Many masters and ship owners do not report piracy for fear of delays due to protracted investigations, increased insurance premiums, bad publicity, and stifling red tape. The number of unreported attacks in 1999 was estimated by the World Maritime Piracy Report to be 130.

According to The Economist, the International Maritime Organization believes that half of all incidents remain unreported. Still, increased patrols and international collaboration among law enforcement agencies dented the clear upward trend in maritime crime -- even in the piracy capital, Indonesia.


The number of incidents in the pirate-infested Malacca Straits dropped from 75 to 17 last year, though the number of crew "kidnap and ransom" operations, especially in Aceh, has increased. Owners usually pay the "reasonable" amounts demanded -- around $100,000 per ship. Contrary to folklore, most ships are attacked while at anchor.

Twenty-one people, including passengers, were killed last year and a total of 210 people were taken hostage. Assaults involving guns were up 50 percent to 73, those involving mere knives down by a quarter to 105. Piracy seems to ebb and flow with the business cycles of the host economies. The Asian crisis, triggered by the freefall of the Thai baht, gave a boost to East Asian maritime robbers. So did the debt crises of Latin America a decade earlier. Drug transporters, armed with light aircraft and high-speed motorboats, sometimes double as pirates during the dry season of crop growth.

Pirates endanger ship and crew. But they often cause collateral damage as well. Pirates have been known to dump noxious cargo into the sea, or tie up the crew and let an oil tanker steam ahead, its navigational aids smashed, or tamper with substances dangerous to themselves and to others, or cast crew and passengers adrift in tiny rafts with little food and water.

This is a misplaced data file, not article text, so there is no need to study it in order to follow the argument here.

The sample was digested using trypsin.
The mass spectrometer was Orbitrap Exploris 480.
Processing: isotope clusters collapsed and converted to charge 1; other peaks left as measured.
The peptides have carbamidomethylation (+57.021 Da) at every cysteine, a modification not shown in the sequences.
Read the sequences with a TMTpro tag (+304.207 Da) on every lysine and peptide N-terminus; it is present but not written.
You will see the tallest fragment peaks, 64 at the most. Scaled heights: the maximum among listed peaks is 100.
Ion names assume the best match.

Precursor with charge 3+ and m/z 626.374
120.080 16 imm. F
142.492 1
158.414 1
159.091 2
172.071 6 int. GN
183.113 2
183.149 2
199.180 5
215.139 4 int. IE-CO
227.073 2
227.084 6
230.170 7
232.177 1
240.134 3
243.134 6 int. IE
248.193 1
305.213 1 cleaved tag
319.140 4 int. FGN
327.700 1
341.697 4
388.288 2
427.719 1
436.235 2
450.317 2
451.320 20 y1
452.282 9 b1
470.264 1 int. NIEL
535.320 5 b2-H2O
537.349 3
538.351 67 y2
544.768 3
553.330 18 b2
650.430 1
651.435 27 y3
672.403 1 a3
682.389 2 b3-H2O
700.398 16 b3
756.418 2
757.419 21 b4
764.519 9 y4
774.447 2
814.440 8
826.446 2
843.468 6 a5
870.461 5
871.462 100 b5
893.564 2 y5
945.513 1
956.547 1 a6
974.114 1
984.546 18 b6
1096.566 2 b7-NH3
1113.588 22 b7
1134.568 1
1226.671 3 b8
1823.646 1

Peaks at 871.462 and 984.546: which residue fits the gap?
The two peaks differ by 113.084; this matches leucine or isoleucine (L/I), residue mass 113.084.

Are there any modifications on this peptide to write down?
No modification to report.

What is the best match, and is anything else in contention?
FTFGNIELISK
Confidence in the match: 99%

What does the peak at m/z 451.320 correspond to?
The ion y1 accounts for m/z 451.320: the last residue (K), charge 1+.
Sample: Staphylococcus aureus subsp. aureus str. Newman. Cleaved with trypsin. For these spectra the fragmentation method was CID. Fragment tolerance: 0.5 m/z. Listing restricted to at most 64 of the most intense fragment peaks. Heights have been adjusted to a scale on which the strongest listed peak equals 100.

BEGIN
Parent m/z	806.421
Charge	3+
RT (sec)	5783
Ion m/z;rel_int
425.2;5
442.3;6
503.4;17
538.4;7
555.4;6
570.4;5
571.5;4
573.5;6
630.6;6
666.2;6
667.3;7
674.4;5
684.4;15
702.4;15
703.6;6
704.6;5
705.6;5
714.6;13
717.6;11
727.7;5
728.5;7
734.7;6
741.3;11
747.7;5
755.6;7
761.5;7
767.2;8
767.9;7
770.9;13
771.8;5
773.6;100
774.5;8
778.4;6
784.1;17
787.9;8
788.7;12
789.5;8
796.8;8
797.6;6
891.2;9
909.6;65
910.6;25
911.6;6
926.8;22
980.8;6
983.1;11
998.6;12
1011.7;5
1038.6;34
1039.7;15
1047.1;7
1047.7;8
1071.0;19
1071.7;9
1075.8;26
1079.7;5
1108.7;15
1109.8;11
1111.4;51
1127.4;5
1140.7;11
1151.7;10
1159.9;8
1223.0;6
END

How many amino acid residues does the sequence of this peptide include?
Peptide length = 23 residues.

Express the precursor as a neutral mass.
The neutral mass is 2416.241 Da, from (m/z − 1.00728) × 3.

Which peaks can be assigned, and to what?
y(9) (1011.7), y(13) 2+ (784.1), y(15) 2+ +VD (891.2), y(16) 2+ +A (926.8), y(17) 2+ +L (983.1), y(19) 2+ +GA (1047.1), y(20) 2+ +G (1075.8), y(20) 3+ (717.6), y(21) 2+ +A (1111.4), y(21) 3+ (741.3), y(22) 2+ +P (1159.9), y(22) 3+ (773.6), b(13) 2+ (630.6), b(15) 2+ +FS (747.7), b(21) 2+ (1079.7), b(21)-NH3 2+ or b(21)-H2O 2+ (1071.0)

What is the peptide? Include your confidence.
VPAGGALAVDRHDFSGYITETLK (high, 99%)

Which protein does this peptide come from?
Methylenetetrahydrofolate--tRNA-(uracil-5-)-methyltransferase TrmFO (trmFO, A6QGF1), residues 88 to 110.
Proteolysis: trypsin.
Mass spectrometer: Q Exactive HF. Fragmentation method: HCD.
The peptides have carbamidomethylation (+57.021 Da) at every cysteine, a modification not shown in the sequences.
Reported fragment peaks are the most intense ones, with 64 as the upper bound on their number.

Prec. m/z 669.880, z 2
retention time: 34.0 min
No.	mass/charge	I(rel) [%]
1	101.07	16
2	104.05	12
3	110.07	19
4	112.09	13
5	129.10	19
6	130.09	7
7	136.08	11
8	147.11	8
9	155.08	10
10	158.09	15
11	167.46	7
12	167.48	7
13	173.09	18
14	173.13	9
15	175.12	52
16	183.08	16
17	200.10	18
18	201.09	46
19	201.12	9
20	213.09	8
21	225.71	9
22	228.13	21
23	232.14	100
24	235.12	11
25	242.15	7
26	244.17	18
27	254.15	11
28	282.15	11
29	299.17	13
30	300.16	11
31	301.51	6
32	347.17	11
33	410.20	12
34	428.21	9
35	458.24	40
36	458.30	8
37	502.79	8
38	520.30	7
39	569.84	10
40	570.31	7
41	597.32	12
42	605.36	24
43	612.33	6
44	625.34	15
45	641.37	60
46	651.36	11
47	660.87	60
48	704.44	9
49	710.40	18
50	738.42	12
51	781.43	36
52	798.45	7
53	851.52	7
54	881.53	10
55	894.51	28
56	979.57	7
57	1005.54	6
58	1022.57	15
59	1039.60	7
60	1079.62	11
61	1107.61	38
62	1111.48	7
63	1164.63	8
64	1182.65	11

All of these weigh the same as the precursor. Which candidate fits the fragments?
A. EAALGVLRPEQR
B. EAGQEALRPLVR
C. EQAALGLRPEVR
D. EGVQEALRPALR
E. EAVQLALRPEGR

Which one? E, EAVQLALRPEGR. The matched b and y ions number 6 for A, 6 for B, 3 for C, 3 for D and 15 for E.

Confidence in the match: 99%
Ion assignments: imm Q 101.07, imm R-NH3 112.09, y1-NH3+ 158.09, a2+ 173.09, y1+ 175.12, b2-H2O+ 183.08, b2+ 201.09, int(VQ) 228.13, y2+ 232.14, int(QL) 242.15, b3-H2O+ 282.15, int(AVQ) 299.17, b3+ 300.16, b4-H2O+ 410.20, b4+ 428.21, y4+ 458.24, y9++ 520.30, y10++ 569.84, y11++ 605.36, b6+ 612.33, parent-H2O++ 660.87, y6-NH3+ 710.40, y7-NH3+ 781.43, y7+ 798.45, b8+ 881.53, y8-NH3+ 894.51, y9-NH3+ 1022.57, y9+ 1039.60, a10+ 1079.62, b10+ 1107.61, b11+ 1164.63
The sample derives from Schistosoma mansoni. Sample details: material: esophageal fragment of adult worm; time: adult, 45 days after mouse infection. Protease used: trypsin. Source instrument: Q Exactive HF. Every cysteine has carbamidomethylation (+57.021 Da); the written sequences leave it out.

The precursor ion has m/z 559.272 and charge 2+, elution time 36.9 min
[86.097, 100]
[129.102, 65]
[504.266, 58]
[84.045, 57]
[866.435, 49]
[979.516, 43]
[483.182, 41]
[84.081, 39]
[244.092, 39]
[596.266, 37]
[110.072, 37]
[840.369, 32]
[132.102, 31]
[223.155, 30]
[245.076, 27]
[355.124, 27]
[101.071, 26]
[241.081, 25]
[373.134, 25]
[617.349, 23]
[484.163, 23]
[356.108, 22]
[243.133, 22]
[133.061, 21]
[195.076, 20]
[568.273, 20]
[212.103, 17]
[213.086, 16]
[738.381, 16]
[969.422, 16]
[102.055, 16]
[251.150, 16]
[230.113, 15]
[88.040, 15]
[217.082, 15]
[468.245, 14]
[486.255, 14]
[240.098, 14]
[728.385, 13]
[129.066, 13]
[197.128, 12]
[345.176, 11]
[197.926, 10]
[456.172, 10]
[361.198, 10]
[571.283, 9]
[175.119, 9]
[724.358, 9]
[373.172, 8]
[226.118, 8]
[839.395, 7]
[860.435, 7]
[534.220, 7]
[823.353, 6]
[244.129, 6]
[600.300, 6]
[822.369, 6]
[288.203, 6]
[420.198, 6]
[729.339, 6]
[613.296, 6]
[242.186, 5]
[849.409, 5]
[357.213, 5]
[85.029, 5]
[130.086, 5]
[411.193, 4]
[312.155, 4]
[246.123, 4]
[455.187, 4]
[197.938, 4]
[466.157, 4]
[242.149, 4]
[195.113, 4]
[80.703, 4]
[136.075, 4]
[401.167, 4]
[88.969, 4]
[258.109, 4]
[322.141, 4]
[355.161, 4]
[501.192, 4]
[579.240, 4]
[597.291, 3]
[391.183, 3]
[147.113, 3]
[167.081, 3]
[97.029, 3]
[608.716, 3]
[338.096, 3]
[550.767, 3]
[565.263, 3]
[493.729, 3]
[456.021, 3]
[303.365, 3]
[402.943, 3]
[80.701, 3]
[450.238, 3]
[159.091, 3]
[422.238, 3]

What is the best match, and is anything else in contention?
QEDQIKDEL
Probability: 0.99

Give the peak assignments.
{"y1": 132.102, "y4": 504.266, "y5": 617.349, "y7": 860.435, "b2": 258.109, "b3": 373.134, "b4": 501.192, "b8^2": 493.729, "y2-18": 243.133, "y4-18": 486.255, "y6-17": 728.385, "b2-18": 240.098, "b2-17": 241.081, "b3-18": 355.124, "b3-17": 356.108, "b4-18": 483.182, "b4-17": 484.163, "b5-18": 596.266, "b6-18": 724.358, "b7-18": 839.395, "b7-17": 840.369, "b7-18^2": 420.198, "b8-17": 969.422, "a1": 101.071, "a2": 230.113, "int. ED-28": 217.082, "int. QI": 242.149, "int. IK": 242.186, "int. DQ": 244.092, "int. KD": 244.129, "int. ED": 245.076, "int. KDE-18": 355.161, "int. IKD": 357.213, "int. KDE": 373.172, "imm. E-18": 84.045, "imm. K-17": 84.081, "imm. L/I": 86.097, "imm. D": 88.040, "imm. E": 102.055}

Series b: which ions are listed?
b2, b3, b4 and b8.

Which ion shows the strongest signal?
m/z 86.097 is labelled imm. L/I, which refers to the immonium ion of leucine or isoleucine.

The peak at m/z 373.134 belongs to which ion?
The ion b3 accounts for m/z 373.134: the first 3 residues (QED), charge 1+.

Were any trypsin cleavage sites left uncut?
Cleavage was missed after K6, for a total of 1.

Many ship owners have resorted to installing on-board satellite tracking systems, such as Shiploc, and aircraft-like "black boxes." A bulletproof life vest, replete with an integral jagged edged knife, was on display in the millennium exhibition at the Millennium Dome two years ago. The International Maritime Organization is considering compelling ship-owners to tag their vessels with visibly embossed numbers in compliance with the Safety of Life at Sea Convention.

The IMB also advises shipping companies to closely examine the papers of crew and masters, thousands of whom carry forged documents. In 54 maritime administrations surveyed last year by the Seafarers' International Research Center, Cardiff University in Wales, more than 12,000 cases of forged certificates of competency were unearthed.

Many issuing authorities are either careless or venal or both. The IMB recently accused the Coast Guard Office of Puerto Rico of issuing 500 such "suspicious" certificates. The Chinese customs and navy -- especially along the southern coast -- have often been accused of working hand in glove with pirates.

Part 2 of this analysis is scheduled for movement Monday.